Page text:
Oscillators that are deployed in a mobile environment such as a vehicular application may experience significant levels of vibration. Through the acceleration sensitivity of the oscillator, this vibration modulates the output frequency. Random vibration on some airborne platforms can reach extremely high levels. This wideband mechanical vibration leads to wideband phase noise degradation in the oscillator. Periodic vibrations from an engine, rotating machinery or even a cooling fan can induce discrete sidebands on the output signal. The levels of the sidebands will be determined by the magnitude and frequency of the vibration as well as the acceleration sensitivity component of the crystal in the direction of the force.1
Another influence that affects all oscillators is the constant acceleration due to gravity. All bodies at rest on the surface of the earth experience an acceleration of 1 g directed upward. Rotating an oscillator around a horizontal axis will change the angle between and . Through Equation 1 it can be seen that a frequency change will occur. For many applications this change is negligible, but for those requiring stability on the order of 1 ppb or better, this amount of frequency shift can be significant.
Acceleration Sensitivity Measurement Methods
There are several methods that can be used to measure the acceleration sensitivity of an oscillator. Here we discuss the simple 2-g tipover test and the vibration induced sideband methods.
A technique that uses the constant gravitational acceleration of the earth to cause a measurable frequency shift in an oscillator is known as the “2-g tipover test”. A set of orthogonal axes relative to the oscillator case is defined. The oscillator is oriented so that one axis () points upwards and the frequency is measured. The oscillator is then rotated 180° so that this axis points downwards and the frequency is measured in this orientation. From the point of view of the oscillator, this is as though the acceleration changed from
so the resultant frequency difference between the two configurations would be given by
There is a net 2 g change in the acceleration so x is one half of the fractional frequency change (in units per g). Repeating this for the other two axes gives all three components of and hence is defined. This method requires a relatively stable oscillator in order to see the gravitational induced shifts above the short-term noise and thermal drift of the oscillator. Several cycles may be needed to separate the g sensitivity from these effects.
Figure 5 Oscillator spectrum under sine vibration.
An accurate method for measuring the acceleration sensitivity of any oscillator uses mechanical vibration to modulate the output frequency of the oscillator through the acceleration sensitivity effect (see Figure 5). The effect on the output signal can then be observed with a spectrum analyzer. Sinusoidal vibrations are used to characterize the sensitivity at a specific frequency. Under sinusoidal vibration, discrete sidebands will be induced on the oscillator output signal offset from the carrier ƒo by the vibration frequency ƒv. Since the sinusoidal vibration essentially FM modulates the carrier, the level of the sidebands will be predicted by FM modulation theory. For a signal whose frequency has a peak change of Δƒ at a modulating frequency ƒm, the measured sideband levels at frequency ƒo±ƒm will have good approximation to the modulation index formula for a small index of <0.1.2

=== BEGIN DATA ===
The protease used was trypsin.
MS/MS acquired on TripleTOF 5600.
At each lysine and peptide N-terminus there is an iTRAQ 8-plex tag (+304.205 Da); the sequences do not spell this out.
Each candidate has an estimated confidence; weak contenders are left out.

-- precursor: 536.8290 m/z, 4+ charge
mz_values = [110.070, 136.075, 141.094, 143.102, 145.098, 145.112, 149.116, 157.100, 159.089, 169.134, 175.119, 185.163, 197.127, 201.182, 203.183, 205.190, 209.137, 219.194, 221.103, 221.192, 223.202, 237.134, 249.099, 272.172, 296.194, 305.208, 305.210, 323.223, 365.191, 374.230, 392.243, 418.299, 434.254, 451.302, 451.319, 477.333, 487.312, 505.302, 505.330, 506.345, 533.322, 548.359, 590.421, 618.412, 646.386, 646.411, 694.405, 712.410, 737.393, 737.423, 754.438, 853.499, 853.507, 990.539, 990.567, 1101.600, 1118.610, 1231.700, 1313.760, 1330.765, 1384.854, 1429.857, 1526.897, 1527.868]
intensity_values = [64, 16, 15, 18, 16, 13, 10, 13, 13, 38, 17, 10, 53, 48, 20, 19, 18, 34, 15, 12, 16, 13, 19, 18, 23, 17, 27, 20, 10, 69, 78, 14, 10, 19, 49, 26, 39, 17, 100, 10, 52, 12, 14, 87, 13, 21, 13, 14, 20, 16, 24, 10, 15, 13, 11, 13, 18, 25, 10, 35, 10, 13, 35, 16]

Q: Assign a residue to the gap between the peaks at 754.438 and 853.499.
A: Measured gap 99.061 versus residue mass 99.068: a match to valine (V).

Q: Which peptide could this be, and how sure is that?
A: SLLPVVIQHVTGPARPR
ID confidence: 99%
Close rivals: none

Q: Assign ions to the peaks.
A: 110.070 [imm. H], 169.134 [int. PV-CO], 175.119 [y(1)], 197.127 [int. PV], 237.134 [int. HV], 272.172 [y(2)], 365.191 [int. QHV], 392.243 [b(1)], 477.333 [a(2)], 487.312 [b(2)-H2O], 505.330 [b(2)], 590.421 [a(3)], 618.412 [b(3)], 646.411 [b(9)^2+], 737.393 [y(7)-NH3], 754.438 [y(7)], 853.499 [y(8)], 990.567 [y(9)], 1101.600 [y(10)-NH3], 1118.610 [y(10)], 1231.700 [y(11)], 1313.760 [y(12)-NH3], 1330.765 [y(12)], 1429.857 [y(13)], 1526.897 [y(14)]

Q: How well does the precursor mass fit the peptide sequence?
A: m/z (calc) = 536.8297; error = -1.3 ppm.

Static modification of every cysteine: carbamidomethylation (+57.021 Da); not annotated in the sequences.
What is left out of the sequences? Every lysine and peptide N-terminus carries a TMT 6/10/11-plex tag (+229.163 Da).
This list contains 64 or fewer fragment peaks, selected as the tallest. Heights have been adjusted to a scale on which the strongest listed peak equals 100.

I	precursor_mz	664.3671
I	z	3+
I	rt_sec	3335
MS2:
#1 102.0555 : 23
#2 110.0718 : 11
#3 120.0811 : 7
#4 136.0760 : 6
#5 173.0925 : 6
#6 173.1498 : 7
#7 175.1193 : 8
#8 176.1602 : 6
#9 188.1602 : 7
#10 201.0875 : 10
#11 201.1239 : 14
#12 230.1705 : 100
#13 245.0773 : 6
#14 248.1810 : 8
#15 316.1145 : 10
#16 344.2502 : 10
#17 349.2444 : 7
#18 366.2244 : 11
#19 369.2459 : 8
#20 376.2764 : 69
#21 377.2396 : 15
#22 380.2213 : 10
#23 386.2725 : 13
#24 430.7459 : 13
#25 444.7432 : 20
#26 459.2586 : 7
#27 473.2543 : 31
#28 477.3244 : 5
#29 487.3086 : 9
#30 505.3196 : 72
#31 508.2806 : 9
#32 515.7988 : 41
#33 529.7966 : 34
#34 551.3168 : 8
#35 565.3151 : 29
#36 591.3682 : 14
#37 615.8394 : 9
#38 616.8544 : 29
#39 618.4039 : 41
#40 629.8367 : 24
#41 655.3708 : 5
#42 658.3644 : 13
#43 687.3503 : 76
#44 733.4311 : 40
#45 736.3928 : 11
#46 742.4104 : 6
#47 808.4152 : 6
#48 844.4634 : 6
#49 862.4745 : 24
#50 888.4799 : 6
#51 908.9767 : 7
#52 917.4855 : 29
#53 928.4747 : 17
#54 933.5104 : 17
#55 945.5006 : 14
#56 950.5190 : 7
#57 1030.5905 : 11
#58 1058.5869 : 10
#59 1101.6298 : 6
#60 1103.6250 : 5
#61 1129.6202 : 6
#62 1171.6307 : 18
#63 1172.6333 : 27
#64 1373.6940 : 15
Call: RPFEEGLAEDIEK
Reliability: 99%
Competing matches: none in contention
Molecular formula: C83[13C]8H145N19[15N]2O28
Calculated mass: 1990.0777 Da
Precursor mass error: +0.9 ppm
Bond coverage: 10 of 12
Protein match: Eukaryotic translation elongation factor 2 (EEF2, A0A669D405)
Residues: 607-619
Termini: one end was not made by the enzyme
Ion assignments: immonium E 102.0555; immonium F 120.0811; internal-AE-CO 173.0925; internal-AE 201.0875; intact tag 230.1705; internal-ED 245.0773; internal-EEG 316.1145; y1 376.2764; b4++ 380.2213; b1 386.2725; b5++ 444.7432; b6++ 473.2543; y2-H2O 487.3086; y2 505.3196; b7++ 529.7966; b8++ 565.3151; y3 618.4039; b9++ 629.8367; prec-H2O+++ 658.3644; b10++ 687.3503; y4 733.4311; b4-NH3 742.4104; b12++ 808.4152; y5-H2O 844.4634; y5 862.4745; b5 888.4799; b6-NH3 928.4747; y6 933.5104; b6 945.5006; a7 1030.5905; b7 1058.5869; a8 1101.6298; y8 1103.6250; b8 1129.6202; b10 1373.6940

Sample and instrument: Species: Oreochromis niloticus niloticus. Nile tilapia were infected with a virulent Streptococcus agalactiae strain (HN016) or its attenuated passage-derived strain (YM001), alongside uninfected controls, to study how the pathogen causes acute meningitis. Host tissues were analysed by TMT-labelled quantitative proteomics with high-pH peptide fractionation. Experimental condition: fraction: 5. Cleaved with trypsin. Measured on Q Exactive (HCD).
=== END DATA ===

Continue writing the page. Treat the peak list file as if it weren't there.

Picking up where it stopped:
The amount of frequency shift is given by Δƒ=|⋅|ƒ0 and the modulation frequency is the frequency of the sinusoidal vibration ƒv so that the formula for the level of the vibration induced sidebands becomes:
By rearranging the formula, the measured sideband level in dBc can be converted to the corresponding g-sensitivity in the direction being vibrated, d, given the known vibration g-level αd and nominal frequency ƒo.
The acceleration sensitivity is fairly constant with frequency as long as the vibration frequency is below the lowest mechanical mode of the resonator. This could be as high as two or three kHz for a strip crystal or a stiff four-point mount or as low as 100 Hz for a large crystal using a spring type mount. The frequency shift is also linearly proportional to the applied g level up to about 50 g’s. For screening purposes a vibration frequency and acceleration level are chosen that give easily measurable sidebands.
Effects of Random Vibration
Figure 6 Phase noise degradation due to random vibration.
Under random vibrations the oscillator will experience accelerations over a wide range of frequencies and various magnitudes. Even a moderate amount of random vibration can cause a significant degradation of an oscillator’s phase noise performance (see Figure 6). Similar modulation index arguments are used to calculate the vibration induced noise at a frequency offset, fr. These random motions are characterized by the power spectral density of the vibration profile. The formula for approximating the induced noise at offset fr becomes: